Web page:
This is not an outright prohibition on a pregnant spouse without a lawyer getting a divorce, but it is an procedural barrier. And given the realities of court dockets, having to wait for a hearing increases the chances the pregnant spouse gives birth before the hearing could even be conducted.

Divorce Issues with a Pregnant Spouse

Fetus floating in clouds with scales of justice

While rare, the attorneys at Graham.Law have represented spouses in divorce cases with a pregnant spouse, and finalized the dissolution while that spouse was still pregnant.

Sometimes the spouses agree it makes more sense to defer the final decree until the child is born, other times they just want to finalize the divorce, and then once the child is born, separately address the issues raised by birth.

And there are very real legal issues which need to be addressed once a child is born, including:

  • Parenting time & decision-making
  • Child Support
  • Spousal Maintenance (if one parent stops working to be primary caregiver over the newborn)
  • Parentage (if the child is born after the marriage ends)

If delaying the divorce decree by a few months would mean wrapping up all issues in one hearing, that may make more sense than rushing through a divorce when one spouse is pregnant, then later having to return to court to address the issues surrounding the child.

Cannot Force Pregnant Spouse to Remain in Colorado

Finally, a quick lesson on the perils of filing for divorce when the couple has no children, but one spouse is pregnant. I had a case several years ago where neither spouse was actually a Colorado native, but were living here solely due to the husband’s military service.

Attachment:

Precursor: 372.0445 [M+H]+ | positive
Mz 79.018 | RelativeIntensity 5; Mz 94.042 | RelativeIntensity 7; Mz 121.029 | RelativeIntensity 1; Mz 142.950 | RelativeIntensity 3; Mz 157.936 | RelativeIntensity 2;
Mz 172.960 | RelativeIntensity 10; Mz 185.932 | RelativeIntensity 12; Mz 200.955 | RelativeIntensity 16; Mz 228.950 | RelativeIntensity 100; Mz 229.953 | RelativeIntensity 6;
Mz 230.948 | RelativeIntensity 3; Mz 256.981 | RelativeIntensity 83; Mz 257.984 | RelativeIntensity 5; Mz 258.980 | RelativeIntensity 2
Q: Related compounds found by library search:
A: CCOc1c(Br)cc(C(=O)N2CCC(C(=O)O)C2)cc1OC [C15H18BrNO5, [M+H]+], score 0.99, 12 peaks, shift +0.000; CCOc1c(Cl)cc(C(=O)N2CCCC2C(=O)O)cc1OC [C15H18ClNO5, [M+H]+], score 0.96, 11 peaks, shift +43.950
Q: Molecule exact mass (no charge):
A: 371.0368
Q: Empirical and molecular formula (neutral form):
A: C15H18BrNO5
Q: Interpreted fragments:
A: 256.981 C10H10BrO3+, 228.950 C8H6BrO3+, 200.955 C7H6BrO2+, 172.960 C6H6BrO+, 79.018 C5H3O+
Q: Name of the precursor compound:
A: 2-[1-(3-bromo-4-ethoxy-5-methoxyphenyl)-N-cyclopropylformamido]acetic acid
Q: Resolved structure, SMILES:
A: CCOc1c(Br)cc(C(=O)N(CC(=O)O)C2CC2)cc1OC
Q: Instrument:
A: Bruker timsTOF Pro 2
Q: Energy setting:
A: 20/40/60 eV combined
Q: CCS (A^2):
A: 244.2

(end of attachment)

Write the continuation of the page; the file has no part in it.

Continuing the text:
The husband filed for divorce when the wife was about 3-4 months pregnant, and since her entire family and support chain was on the east coast, she moved back to her home state before the child was born (note that this is fine – the statutory injunction in C.R.S. 14-10-107(4)(b)(I)(C) prevents a spouse from removing a child from the state w/o the other party’s consent or a court order, but does not prevent a pregnant spouse from leaving).

But the wife moving meant their child was born in another state, halfway across the country, where the husband had no ties. And under the Uniform Child Custody Jurisdiction & Enforcement Act, even though Colorado had jurisdiction to grant the divorce, only a court in the state where the child was born has subject-matter jurisdiction to enter parenting orders over a newborn.

The husband and his attorney realized the problem too late, and filing for divorce backfired on him. Once the child was born, the husband had to seek a parenting order in the state where the wife had moved to. Had he waited until the child was born before mentioning the “D” word, then the wife would have needed the husband’s consent or permission from the Colorado court to move the child to another state.

The takeaway? While it’s permissible to get a divorce while one spouse is pregnant, there are a lot of reasons why it may make sense to delay either filing the case until the child is born, or at least waiting to finalize the case until after birth. But even then, there’s no harm in getting the divorce process started sooner, even if you wait to finalize it.

Award-Winning Southern Colorado Divorce Lawyers

pregnant spouse

U.S. News & World Report calls Graham.Law one of the Best Law Firms in America, and our managing partner is a Colorado Super Lawyer. Our family law attorneys have years of experience helping clients navigate the Colorado legal system. We know Colorado divorce & family law inside and out, from complex multi-million dollar property or child custody cases to basic child support modifications.

For more information about our top-rated El Paso County family law firm, contact us by filling out our contact form, calling us at (719) 630-1123 to set up a free consult, or click on: